July 3, 2023

A book that I had been anticipating, The Definitive Guide to PCI DSS Version 4: Documentation, Compliance, and Management, recently came out, and instead of waiting for the paperback version, I decided to buy the ebook version so that I could read it immediately. The ebook was the same price on Apple Books and Kindle, but I bought and downloaded the Kindle version because it works on more than just Apple devices, including the web browser. However, as I began reading the book on the Kindle app on my iPhone 11, I noticed some pretty significant eye strain was starting to set in. To no avail, I tried adjusting the display settings on my iPhone, as well as tweaking various settings within the Kindle app. However, no sooner than I had resigned myself to come back to reading my new book when my eyes had rested a bit, I remembered that my oldest son had a Kindle Paperwhite (7th generation) that had long been relegated to a drawer. I found it, charged it up, signed in with the Amazon account my wife and I share, and I have been enjoying reading on this device ever since.

I mainly read for information (although I am trying to read more fiction), and a number of the books in my library, especially the computer / technology / security related ones, are big “bug smashers”, as my wife calls them. The ebook format lets me comfortably read, highlight in, and take notes in these types of books, and as a plus, it makes these books extremely portable.

There are many advantages the Kindle (or any other dedicated e-reader) has over a phone or tablet, the first and foremost being the e-ink screen. Not only does the screen of the Paperwhite have a paper-like feel, it has the same effect on my eyes that reading on paper does. I really like the Paperwhite’s high DPI and how easy it is on my eyes. It is easy to read in the sunlight, but at the same time, I also like the fact that it does have a backlight, which makes reading at night much easier.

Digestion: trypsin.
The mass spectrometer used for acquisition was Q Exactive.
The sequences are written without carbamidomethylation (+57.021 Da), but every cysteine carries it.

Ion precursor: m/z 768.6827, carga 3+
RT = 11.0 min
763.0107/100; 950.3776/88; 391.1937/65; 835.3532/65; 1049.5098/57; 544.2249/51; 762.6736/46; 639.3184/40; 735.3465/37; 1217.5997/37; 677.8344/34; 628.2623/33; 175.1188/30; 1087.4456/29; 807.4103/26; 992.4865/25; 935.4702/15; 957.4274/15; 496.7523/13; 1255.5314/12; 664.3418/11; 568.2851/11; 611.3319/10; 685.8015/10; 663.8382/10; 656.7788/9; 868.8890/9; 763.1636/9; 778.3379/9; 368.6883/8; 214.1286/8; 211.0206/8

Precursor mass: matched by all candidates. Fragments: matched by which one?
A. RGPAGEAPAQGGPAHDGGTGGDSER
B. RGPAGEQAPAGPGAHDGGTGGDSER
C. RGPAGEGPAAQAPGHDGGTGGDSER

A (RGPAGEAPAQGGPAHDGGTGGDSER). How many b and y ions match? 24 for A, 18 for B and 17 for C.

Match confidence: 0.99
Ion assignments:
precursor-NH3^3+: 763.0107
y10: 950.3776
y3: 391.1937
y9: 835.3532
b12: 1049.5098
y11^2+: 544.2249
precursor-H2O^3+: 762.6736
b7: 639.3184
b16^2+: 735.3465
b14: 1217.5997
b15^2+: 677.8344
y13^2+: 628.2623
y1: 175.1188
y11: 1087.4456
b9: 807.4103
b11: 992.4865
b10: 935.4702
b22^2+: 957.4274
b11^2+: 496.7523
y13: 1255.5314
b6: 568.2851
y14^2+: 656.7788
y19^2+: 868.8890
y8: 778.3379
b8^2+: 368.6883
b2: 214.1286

Another advantage over reading on a phone or tablet is that with the Paperwhite, one gets a distraction free environment. There are no notifications, no temptations to check other apps, no games. There is just reading.

I really like this Paperwhite, and whether it is just the novelty of a new gadget or not, it has increased the amount that I am reading. In fact, it has me thinking about the Kindle Scribe, which seems like a better alternative to the Remarkable tablet. We’ll see.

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